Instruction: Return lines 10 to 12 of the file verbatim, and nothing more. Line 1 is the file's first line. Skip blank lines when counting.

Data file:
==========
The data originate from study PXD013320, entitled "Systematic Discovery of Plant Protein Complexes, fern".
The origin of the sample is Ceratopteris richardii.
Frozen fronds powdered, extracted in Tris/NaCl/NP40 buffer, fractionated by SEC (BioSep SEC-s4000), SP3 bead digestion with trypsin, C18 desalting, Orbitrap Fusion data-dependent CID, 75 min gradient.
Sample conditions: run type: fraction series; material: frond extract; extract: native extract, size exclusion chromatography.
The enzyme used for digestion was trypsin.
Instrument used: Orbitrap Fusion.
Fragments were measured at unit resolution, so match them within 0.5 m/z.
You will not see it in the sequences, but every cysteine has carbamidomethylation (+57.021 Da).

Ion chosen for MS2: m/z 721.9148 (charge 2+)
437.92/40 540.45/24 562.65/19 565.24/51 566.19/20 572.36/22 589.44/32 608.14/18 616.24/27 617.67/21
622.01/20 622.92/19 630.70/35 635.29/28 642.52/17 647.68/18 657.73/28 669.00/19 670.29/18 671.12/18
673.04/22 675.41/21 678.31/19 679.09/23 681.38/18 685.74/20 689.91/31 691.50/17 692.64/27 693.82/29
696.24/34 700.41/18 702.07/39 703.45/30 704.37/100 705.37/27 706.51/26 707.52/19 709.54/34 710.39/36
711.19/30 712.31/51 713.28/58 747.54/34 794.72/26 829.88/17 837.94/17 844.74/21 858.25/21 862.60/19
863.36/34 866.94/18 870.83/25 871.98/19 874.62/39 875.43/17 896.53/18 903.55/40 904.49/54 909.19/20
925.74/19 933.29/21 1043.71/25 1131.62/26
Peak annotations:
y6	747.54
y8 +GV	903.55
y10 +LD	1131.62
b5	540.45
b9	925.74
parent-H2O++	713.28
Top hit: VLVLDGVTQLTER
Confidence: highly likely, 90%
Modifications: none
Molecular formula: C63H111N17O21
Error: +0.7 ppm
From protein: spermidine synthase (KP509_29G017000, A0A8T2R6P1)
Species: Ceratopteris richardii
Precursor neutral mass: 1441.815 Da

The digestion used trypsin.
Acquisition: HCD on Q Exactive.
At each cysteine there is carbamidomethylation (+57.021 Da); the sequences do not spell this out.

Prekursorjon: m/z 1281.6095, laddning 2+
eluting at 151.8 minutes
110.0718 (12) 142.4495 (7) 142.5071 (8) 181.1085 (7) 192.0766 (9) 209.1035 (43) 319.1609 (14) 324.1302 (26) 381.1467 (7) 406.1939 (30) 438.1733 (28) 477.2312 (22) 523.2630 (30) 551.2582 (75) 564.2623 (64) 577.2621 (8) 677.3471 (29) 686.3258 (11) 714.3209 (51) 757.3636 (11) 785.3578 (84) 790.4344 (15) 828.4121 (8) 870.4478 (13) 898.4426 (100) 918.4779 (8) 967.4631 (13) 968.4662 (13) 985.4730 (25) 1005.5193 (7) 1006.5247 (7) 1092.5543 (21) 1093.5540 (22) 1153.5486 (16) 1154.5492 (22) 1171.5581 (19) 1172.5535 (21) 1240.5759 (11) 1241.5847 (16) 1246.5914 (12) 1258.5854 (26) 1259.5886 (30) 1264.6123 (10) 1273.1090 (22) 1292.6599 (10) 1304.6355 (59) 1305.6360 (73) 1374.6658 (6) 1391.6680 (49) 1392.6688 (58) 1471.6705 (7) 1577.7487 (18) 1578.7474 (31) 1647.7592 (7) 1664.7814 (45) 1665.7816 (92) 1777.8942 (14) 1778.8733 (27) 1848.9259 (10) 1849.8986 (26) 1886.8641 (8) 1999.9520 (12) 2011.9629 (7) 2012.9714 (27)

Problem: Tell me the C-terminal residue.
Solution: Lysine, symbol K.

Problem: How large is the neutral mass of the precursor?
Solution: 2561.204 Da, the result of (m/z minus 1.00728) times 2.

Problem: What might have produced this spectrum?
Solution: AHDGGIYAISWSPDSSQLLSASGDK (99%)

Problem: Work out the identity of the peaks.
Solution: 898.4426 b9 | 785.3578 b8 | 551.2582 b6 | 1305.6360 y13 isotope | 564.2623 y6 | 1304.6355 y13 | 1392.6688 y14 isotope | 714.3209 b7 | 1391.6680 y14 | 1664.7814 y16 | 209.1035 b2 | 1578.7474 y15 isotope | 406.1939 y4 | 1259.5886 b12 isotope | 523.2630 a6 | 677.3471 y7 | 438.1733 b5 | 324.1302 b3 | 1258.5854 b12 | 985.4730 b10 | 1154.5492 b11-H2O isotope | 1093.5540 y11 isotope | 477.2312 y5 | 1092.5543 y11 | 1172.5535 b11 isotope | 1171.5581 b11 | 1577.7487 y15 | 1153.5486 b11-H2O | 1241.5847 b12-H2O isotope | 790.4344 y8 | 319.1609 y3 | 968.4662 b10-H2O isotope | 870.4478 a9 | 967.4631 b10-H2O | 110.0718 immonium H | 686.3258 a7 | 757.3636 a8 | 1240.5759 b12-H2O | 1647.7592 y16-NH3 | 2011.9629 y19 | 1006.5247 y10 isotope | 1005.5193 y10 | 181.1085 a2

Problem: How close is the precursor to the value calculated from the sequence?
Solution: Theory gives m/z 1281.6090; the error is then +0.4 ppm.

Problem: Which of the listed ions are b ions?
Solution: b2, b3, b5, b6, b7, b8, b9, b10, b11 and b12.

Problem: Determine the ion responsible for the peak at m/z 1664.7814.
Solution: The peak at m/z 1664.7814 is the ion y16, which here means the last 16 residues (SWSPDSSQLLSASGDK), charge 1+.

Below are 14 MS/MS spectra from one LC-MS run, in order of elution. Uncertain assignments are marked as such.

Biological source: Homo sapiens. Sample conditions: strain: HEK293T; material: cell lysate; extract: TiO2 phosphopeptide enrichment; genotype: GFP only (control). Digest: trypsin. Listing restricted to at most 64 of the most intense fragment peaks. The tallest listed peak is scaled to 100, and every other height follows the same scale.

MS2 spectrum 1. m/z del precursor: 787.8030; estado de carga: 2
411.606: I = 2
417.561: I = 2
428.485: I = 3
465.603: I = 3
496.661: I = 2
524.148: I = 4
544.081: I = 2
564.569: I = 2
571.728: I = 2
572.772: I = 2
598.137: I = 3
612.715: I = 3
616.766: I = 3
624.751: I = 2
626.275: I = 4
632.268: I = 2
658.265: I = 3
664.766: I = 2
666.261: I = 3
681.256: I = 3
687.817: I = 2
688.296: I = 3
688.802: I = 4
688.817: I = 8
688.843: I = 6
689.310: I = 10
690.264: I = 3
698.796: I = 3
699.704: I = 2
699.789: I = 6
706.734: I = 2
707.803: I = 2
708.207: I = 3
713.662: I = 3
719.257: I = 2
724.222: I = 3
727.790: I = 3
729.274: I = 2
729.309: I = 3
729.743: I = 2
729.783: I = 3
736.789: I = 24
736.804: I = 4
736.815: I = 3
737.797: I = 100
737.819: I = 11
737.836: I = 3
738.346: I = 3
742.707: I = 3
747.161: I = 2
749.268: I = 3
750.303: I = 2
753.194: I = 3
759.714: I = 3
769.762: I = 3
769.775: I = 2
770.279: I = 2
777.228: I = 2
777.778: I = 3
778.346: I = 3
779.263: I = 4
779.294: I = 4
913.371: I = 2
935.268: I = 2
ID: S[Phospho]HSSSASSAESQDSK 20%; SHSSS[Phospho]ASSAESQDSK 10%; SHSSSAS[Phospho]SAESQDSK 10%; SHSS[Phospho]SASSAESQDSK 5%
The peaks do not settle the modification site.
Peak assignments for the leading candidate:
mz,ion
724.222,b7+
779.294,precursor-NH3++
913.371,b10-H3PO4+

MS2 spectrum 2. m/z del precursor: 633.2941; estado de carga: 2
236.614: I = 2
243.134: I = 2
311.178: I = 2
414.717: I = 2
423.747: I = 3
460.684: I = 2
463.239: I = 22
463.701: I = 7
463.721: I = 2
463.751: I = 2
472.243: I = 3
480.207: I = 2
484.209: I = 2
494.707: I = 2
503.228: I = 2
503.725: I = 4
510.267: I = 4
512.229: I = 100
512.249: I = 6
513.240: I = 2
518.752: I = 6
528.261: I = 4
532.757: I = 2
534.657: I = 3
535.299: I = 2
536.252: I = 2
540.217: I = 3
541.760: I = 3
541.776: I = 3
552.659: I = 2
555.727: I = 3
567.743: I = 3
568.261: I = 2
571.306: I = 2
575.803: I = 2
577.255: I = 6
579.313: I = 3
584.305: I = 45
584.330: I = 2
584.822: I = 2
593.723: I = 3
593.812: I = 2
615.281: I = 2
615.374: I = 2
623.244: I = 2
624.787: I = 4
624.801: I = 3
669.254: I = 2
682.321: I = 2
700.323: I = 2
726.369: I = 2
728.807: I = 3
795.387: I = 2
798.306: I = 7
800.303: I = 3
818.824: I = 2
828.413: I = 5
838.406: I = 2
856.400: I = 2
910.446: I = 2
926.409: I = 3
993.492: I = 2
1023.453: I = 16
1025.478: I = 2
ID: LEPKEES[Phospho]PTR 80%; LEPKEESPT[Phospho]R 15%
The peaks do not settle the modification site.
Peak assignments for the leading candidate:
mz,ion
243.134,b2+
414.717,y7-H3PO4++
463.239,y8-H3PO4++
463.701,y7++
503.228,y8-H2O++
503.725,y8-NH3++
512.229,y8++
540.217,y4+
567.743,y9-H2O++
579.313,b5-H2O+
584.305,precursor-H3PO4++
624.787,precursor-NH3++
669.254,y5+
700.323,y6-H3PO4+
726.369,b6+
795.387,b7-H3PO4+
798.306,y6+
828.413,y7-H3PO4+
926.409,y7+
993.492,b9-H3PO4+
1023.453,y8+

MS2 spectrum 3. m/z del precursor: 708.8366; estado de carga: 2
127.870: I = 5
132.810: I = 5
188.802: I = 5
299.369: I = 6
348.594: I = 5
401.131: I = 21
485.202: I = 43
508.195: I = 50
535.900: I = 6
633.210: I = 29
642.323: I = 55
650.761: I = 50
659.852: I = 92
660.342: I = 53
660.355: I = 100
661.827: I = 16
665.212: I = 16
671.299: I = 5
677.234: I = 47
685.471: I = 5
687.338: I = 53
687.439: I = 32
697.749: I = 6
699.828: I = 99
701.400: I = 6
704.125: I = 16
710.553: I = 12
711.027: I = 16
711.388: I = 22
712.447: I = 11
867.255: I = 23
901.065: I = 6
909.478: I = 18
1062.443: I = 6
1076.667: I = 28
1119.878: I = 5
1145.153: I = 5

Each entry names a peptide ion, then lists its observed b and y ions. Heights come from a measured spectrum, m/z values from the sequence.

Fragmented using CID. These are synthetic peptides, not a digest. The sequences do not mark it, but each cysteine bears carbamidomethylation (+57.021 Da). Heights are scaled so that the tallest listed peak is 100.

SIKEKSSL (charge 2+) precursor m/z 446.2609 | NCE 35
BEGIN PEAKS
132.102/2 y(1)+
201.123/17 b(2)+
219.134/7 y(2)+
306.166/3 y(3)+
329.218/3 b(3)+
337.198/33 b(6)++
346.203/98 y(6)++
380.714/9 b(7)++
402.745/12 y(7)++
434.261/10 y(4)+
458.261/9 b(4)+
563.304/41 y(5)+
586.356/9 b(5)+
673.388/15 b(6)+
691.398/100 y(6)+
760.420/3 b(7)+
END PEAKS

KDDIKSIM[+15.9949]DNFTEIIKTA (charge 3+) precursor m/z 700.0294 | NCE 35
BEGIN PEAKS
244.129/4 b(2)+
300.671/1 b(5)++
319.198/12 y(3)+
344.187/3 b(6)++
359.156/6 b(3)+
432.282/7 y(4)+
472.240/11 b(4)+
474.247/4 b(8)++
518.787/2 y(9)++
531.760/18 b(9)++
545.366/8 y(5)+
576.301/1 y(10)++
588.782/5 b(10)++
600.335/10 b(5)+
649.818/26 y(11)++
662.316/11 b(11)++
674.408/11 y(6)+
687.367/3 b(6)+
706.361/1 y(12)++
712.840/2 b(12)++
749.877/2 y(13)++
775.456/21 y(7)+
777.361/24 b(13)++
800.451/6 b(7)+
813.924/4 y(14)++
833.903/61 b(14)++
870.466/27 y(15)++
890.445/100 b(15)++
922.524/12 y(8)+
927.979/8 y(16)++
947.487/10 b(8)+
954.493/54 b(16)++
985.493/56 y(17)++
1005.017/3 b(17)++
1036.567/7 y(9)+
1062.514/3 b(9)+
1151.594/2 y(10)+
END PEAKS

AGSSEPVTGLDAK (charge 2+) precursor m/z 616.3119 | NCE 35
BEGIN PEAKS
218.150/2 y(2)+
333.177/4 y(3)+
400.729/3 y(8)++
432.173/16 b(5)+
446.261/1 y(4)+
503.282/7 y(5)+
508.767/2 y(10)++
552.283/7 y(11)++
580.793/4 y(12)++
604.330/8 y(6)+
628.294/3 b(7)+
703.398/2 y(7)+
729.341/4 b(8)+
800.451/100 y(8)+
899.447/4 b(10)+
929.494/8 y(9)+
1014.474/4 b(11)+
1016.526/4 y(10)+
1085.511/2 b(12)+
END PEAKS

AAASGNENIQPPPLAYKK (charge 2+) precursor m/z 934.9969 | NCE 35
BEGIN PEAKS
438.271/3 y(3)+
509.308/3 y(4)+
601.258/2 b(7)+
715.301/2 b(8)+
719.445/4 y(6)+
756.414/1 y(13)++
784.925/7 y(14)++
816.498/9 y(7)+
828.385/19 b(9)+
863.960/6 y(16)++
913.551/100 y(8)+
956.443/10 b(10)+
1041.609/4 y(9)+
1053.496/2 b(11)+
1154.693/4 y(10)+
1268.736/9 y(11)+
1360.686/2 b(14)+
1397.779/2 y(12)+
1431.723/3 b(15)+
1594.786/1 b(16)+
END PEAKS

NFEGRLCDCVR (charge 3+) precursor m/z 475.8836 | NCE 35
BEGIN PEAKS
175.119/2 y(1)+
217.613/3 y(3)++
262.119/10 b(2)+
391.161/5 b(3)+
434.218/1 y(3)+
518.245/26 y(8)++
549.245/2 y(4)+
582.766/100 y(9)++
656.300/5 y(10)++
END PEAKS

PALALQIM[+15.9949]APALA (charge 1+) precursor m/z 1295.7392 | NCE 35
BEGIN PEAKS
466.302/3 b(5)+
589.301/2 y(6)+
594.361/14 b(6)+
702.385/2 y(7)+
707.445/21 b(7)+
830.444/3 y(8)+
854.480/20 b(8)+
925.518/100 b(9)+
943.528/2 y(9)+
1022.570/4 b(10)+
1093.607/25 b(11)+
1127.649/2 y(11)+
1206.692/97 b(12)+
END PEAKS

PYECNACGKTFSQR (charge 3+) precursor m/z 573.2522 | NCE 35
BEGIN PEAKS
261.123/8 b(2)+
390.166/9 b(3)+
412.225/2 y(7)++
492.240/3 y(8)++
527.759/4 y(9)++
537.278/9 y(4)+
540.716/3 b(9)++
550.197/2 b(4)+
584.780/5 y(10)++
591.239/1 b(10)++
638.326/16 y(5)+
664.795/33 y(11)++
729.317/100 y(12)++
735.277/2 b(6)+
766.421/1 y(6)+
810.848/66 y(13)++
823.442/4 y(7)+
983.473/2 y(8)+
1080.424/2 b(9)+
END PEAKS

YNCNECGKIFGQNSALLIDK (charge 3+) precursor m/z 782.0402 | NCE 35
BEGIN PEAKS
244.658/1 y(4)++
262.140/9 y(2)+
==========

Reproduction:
437.92/40 540.45/24 562.65/19 565.24/51 566.19/20 572.36/22 589.44/32 608.14/18 616.24/27 617.67/21
622.01/20 622.92/19 630.70/35 635.29/28 642.52/17 647.68/18 657.73/28 669.00/19 670.29/18 671.12/18
673.04/22 675.41/21 678.31/19 679.09/23 681.38/18 685.74/20 689.91/31 691.50/17 692.64/27 693.82/29